I started with Susan, and my first apology did not go as planned. She was obviously hurting with the effects of my addiction and working on her own recovery. At this point we had both agreed to put our marriage “on hold” and not make any drastic changes or decisions for 12 to 18 months. This was great advice from our counselor because we had good days, bad days, and some very bad days. Selfishly, I had put Susan first on my “easier” list because I had already told her everything in step 5, had asked her forgiveness many times along the way, thought it would help her see that I was serious about fully repenting and finishing the program, and I thought it would be easier on me to start with her to see how it went. What I didn’t see at the time was that my thinking was all about “me” and what I wanted. I wasn’t really thinking about Susan and making amends and restitution. When I talked to her, apologized and asked for her forgiveness, she said forgiveness was a process and she was working on it with the Savior. She expressed that the conversation felt like I was going through a check list to get it done rather than being genuine and real and wanting to repair our relationship. This wasn’t what I wanted to hear, but what I needed to hear in order to understand the real point of step 9 – talk to people to really make amends and in the process restore a relationship or start to build a new one. She asked me to have her be the last person I talked to in completing step 9.

So I revised my approach in preparing to talk with people. I reviewed the specific things I needed to discuss with each person and prayed and thought about what kind of relationship my Savior would want me to have with them going forward and what I really wanted. My children were now first on my “easier” list. This did not mean it was easy to approach them. While I thought they would quickly say they forgave me, I worried that they would lose respect for me as their father or would be angry at the emotional distance and the emotional damage I had caused them while acting out in my addiction. After praying about each one, I talked to each them individually and had a wonderful conversation with each of them. Each reacted a little differently but they were each so forgiving and understanding. It opened up real discussions about feelings, emotions and experiences that we had shared through the years. The healing for each of us was tremendous and strengthened our relationships. This has opened up my communication lines with my children to talk like never before.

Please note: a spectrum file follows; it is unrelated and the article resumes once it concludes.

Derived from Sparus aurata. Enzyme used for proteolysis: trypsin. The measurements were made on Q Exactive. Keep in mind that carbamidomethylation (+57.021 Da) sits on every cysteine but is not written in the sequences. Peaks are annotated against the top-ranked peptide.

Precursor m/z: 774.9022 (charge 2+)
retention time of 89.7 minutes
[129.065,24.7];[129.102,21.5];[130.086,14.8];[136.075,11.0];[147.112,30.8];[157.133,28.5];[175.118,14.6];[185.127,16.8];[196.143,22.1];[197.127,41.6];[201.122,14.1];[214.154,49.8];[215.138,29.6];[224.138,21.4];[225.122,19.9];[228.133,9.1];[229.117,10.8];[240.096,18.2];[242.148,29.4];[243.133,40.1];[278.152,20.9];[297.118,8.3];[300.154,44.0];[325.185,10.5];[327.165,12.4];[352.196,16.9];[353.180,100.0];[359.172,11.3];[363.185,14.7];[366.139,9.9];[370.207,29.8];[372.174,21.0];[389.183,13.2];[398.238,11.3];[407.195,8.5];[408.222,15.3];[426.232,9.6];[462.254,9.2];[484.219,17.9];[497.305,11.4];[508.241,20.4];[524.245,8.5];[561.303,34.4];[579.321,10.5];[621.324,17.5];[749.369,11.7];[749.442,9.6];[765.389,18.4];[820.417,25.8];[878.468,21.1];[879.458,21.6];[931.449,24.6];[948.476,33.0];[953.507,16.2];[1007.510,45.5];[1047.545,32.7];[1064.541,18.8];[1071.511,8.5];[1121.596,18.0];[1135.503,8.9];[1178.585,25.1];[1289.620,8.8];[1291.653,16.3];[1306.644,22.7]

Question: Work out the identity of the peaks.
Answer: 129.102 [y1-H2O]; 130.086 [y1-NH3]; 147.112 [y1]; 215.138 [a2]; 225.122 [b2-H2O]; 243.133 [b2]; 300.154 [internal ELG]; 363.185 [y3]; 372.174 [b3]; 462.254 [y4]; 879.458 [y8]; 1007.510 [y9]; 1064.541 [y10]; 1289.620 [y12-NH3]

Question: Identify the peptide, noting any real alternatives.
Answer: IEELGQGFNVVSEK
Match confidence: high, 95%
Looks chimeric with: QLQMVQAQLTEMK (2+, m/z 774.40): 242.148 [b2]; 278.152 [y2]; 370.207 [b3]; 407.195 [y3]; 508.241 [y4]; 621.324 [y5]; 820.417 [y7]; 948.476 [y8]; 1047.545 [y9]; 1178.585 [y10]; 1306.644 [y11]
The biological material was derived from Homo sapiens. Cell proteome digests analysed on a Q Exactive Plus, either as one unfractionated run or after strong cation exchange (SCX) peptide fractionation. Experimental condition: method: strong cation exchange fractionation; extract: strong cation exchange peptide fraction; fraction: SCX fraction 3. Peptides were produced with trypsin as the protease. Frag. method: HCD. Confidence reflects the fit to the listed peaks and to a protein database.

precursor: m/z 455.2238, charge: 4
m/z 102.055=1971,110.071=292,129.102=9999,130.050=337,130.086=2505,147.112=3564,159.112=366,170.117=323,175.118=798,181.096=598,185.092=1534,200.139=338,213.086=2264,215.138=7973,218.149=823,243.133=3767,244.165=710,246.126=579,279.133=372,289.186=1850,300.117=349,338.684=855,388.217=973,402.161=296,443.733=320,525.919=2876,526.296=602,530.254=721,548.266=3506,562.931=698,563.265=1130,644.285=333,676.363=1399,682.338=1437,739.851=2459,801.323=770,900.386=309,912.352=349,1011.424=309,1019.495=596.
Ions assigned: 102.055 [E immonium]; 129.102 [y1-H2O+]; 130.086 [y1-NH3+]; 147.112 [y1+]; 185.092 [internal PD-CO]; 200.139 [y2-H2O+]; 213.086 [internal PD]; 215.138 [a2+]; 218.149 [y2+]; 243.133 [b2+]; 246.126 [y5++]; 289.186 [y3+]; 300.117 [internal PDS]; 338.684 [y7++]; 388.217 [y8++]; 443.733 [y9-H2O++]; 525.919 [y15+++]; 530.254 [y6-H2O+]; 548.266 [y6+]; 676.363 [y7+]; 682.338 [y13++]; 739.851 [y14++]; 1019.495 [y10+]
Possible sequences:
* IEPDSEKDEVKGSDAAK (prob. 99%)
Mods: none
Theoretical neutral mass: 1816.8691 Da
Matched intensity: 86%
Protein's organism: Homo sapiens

This same patterned continued as I talked to my family and my wife’s parents. With each positive experience, my realization that the Savior was helping me connect and heal through the process grew. I found added strength in my daily recovery efforts and a broader circle of love and friendship than I had ever felt before because of my self-imposed isolation. I decided to do as many in person discussions as I could. We took our family vacation in Utah and I took advantage of the opportunity to talk with most of the people that remained on my list. All but one of the conversations were positive experiences that I now cherish.

I then came to the hard ones where I needed advice and help. I prayed about each case, talked to my counselor, talked with Susan, and for a one case got advice from my bishop. I decided on an approach for each person, prayed about it and moved forward. I needed to spend more time in prayer for these people to make sure my heart was right and that I truly forgave from my heart and could ask their forgiveness without holding resentment. With some people I wrote letters or made phone calls and others I needed to talk with in person. These conversations were brief and to the point, but sincere and heartfelt after my preparation. Some discussions were harder than others but with the help of my Savior I was able to stay focused on my intent to apologize and not justify. I was able to feel peaceful confirmation after each discussion that I had done what needed to be done.

The last person on my list was Susan. While our marriage was in suspended mode, building our relationship was not. We were continuing to re-build our relationship and find ways to really connect with each other. Susan had been observing me through the process to see if I was really making amends and building relationships or just getting my checklist completed. As she saw the connections I was making, it gave her hope that the connections we were building were real and that I was really changing. This time when I apologized and asked her forgiveness, I was thinking of Susan instead of myself and was open to talking about the effects of my actions on her and how we could repair and strengthen our relationship as we continued on our recovery journey.